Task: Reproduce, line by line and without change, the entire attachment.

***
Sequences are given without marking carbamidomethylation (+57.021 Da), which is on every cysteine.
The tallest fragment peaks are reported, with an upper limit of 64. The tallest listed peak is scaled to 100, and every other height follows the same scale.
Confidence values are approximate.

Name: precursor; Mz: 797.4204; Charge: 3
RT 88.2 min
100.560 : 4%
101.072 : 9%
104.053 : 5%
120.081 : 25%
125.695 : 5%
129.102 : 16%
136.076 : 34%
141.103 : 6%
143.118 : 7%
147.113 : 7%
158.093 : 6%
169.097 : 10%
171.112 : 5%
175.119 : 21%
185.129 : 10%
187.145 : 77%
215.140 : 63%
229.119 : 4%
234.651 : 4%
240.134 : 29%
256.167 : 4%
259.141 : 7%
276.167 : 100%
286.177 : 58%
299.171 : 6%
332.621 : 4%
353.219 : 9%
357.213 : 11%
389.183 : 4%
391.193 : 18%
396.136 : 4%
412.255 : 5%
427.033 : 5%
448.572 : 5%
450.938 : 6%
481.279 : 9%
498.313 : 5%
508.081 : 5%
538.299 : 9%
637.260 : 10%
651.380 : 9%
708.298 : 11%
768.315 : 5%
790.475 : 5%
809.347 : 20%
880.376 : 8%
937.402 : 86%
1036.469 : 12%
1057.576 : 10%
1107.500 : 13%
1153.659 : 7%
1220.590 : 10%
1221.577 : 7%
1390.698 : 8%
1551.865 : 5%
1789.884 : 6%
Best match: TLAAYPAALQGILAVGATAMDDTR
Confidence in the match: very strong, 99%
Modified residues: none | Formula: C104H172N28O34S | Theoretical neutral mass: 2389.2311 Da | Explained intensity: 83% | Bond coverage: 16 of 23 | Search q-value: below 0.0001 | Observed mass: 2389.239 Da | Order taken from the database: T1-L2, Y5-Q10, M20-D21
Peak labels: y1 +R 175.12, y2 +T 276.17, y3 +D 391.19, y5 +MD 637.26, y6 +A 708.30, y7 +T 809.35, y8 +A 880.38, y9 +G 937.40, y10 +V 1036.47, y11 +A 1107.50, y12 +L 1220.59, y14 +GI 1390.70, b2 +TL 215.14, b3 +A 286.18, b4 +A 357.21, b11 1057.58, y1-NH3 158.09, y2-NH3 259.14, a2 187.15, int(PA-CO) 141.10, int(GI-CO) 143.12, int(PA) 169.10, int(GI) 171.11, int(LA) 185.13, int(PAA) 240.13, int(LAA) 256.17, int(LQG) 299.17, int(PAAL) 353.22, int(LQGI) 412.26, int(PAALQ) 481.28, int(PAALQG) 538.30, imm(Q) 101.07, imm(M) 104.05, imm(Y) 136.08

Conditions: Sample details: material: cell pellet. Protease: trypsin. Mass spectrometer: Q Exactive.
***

Sequences are given without marking carbamidomethylation (+57.021 Da), which is on every cysteine.
The tallest fragment peaks are reported, with an upper limit of 64. The tallest listed peak is scaled to 100, and every other height follows the same scale.
Confidence values are approximate.

Name: precursor; Mz: 797.4204; Charge: 3
RT 88.2 min
100.560 : 4%
101.072 : 9%
104.053 : 5%
120.081 : 25%
125.695 : 5%
129.102 : 16%
136.076 : 34%
141.103 : 6%
143.118 : 7%
147.113 : 7%
158.093 : 6%
169.097 : 10%
171.112 : 5%
175.119 : 21%
185.129 : 10%
187.145 : 77%
215.140 : 63%
229.119 : 4%
234.651 : 4%
240.134 : 29%
256.167 : 4%
259.141 : 7%
276.167 : 100%
286.177 : 58%
299.171 : 6%
332.621 : 4%
353.219 : 9%
357.213 : 11%
389.183 : 4%
391.193 : 18%
396.136 : 4%
412.255 : 5%
427.033 : 5%
448.572 : 5%
450.938 : 6%
481.279 : 9%
498.313 : 5%
508.081 : 5%
538.299 : 9%
637.260 : 10%
651.380 : 9%
708.298 : 11%
768.315 : 5%
790.475 : 5%
809.347 : 20%
880.376 : 8%
937.402 : 86%
1036.469 : 12%
1057.576 : 10%
1107.500 : 13%
1153.659 : 7%
1220.590 : 10%
1221.577 : 7%
1390.698 : 8%
1551.865 : 5%
1789.884 : 6%
Best match: TLAAYPAALQGILAVGATAMDDTR
Confidence in the match: very strong, 99%
Modified residues: none | Formula: C104H172N28O34S | Theoretical neutral mass: 2389.2311 Da | Explained intensity: 83% | Bond coverage: 16 of 23 | Search q-value: below 0.0001 | Observed mass: 2389.239 Da | Order taken from the database: T1-L2, Y5-Q10, M20-D21
Peak labels: y1 +R 175.12, y2 +T 276.17, y3 +D 391.19, y5 +MD 637.26, y6 +A 708.30, y7 +T 809.35, y8 +A 880.38, y9 +G 937.40, y10 +V 1036.47, y11 +A 1107.50, y12 +L 1220.59, y14 +GI 1390.70, b2 +TL 215.14, b3 +A 286.18, b4 +A 357.21, b11 1057.58, y1-NH3 158.09, y2-NH3 259.14, a2 187.15, int(PA-CO) 141.10, int(GI-CO) 143.12, int(PA) 169.10, int(GI) 171.11, int(LA) 185.13, int(PAA) 240.13, int(LAA) 256.17, int(LQG) 299.17, int(PAAL) 353.22, int(LQGI) 412.26, int(PAALQ) 481.28, int(PAALQG) 538.30, imm(Q) 101.07, imm(M) 104.05, imm(Y) 136.08

Conditions: Sample details: material: cell pellet. Protease: trypsin. Mass spectrometer: Q Exactive.